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Day 15: The years that changed Cannes

The Cannes Lions has undergone some seismic changes in its 62-year history - we look back at some of the iconic years of the festival

Day 15: The years that changed Cannes

2016 will mark the 62nd year that ad agencies, media shops and marketers will gather for the International Festival of Creativity – and there have been quite a few changes over the years. We look back at some of the biggest shifts in the festival's history.

1983 – the launch of Film Lions

TV and cinema ads were merged to create the Film Lions, which celebrate the best of the moving image. It's since been expanded to include the online and out-of-home experiences.

1985 – home in Cannes

Having launched in Venice in 1954, the festival moved to Monte Carlo in 1955 and then to Cannes the following year. It subsequently alternated between Venice and Cannes for 28 years – before settling in the south of France for good.

1991 – more than just awards

The Gulf War had a major impact on the advertising and marketing industries, with many brands pulling their ads in fear of the unrest. This led to the beginning of seminars at the Cannes Lions, which aimed to give delegates business advice in the crisis.

1992 – a name change for a broader focus

The International Advertising Film Festival became known as the International Advertising Festival. The event was originally set up by a group of people working in cinema advertising after they needed more recognition than the Cannes Film Festival gave them.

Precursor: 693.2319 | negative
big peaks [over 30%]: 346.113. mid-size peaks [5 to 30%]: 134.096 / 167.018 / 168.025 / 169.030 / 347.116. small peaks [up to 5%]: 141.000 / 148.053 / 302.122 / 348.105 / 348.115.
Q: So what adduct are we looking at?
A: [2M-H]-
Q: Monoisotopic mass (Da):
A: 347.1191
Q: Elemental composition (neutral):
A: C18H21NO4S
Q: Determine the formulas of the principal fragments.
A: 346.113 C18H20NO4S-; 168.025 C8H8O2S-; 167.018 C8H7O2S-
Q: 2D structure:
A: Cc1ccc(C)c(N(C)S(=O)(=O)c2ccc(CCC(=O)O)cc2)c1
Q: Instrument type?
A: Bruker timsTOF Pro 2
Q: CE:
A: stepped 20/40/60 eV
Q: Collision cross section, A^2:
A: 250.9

However by the nineties, the festival organisers realised it had become greater than film. In the same year, the Press and Outdoor Lions were added to the awards categories.

1998 – 2002 – new categories for cyber, media and direct

The Cyber Lion celebrating digitally experienced creativity, Media Lion for the "context of creativity", and Direct Lion debuted in 1998, 1999 and 2002, respectively.

2004 – a new owner in Emap worth £50m

The publishing house that owns Broadcast and FHM magazines acquired the festival for £52.2 million cash from WJB Chiltern Trust Company.

2005 – 2009 – a flurry of new categories

The festival continued to grow as it added radio work to the mix, and the Titanium Lion which celebrates "game-changers" in branded content, both in 2005. The Promo, Design and PR categories launched in 2006, 2008 and 2009, respectively.

2011 – embracing creativity with a name change

The Cannes Lions International Advertising Festival became the Cannes Lions International Festival of Creativity. As the event had embraced new categories and moved beyond advertising, the name change showed that it was about much more than just adland.

2013 – record Grand Prix awards for one campaign

"Dumb ways to die" by McCann Australia for Metro Trains picked up five Grand Prix awards, the most ever for a single piece of work. The public service campaign aimed to encourage people to be safer around the trains network – and it took home Grands Prix in the PR, Direct, Radio, Integrated and Film categories.

2015 – The launch of the Glass Lion and Creative Data Lion

With the advertising landscape continuing to change, the festival last year introduced a category for data – and the Glass Lion for work that tackled gender stereotypes, at the suggestion of Sheryl Sandberg, chief operating officer at Facebook.

Photo by bayerberg licensed under CC BY 2.0


We're counting down the days until the Cannes Lions kick off – and we've got something new for you every day until the festival starts. Check back here daily for articles and insights – or just something to stoke your anticipation for the big event.

Countdown to Cannes

Day 6: Four years, four themes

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